upon the promise of the Government that the may be invested in interest-bearing public securities, and that promise is not fulfilled after the 1st of July next. It might be answered that Congress has already settled this principle by the act of last session which reduced the interest from 8 to 7 per cent. A still better answer will be found in the reasons which led to that act and which make necessary one now proposed. A limitation of time for the performance of contracts has never been considered an infringement where sufficient opportunity is given to claim performance. Justice is satisfied by giving to the party full opportunity to receive the benefit of his contract. Upon this principle rests every change in statutes of limitation. Examples of the same principle are afforded in private matters by the laws of partnership and for the administration of assets. In public matters the history of every nation affords like precedents, which will probably find support in the laws of every State in our Confederacy. The modification of the contract is substantially for the benefit of both parties. The object in view is to increase the value of the whole remaining currency. This object is effects by increasing the purchasing power of each note in proportion to the reduction of the whole. Assuming this reduction to be two-thirds, it follows that every holder of only one-third in proportion of the new issues will have the same value in money left after he shall have invested the other two-thirds in bonds. In other words, he will make a clear gain of those two-thirds. If he shall have in his possession none of the new issues, he will nevertheless gain in the reduced price of every article of consumption.
2. Next it will be objected that after the lapse of the period of limitation the value of the note as money is taken away. It is true that the note will lose its function as money, but its intrinsic value is unimpaired. It is still receivable for public dues, and it still has the faith and property of the Confederate States pledged for its payment. It will even have a modified circulation. A great public exigency has arisen which compels a change, and all that the Government can do is to make the change with as little injury to private rights as possible. This it endeavors to do by avoiding any direct interference with the contract and by giving to the holder ample opportunity to reap all its advantages. The time for the enjoyment of these advantages was no part of the contract, and every holder was bound to know that such an incident has always been considered within the control of the law-making power.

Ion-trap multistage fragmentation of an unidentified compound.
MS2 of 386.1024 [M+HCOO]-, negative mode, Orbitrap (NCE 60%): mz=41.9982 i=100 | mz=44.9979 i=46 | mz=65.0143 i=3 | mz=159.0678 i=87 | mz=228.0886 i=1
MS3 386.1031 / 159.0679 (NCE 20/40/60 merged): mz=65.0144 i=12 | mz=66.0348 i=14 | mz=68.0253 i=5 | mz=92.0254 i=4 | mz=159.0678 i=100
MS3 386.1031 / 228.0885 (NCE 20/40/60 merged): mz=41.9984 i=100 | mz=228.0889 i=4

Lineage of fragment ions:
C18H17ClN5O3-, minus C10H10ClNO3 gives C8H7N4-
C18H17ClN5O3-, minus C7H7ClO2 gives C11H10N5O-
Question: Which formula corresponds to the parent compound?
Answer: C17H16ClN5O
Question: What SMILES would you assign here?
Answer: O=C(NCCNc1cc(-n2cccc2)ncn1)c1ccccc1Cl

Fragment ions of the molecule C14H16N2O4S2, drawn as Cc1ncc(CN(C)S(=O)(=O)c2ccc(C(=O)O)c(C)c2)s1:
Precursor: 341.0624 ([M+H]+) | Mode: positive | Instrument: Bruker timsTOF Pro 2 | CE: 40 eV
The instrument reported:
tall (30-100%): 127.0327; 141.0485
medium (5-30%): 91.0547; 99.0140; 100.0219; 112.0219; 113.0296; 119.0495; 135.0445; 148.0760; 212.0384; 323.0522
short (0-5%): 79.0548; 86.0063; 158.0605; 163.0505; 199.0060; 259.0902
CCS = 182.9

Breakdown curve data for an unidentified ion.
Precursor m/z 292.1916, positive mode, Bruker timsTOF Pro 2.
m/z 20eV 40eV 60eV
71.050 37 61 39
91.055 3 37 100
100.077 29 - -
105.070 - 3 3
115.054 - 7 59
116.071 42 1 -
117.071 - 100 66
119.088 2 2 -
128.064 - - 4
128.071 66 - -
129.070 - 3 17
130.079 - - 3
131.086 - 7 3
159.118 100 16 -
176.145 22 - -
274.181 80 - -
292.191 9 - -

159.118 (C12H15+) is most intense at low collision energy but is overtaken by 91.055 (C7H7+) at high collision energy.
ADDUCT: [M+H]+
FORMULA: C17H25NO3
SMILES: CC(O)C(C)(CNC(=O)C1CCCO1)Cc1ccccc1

3. It will be urged that the calling in the circulation, as proposed, will cause too large and sudden a contraction. An examination of the probable state of the currency at the date of limitation will show this objection to be unsound. The new circulation to be issued after the 1st December will, on the 1st of July, probably be upward of $200,000,000. It will be issued gradually, and will fill up the channels left by the funding of the old issues, and so far from producing contraction, the new issues will probably be in excess at too early a date. The danger at all times to this kind of currency is in that direction.
4. A fourth objection will be found in the probable effect on the price of bonds. The large amount of currency turned into bonds will cause the supply to outrun the demand, and the usual consequences of such a condition of the market will follow. It cannot be denied that the price of bonds will probably fall, but this fall will in truth be merely nominal and will find a full compensation in the increased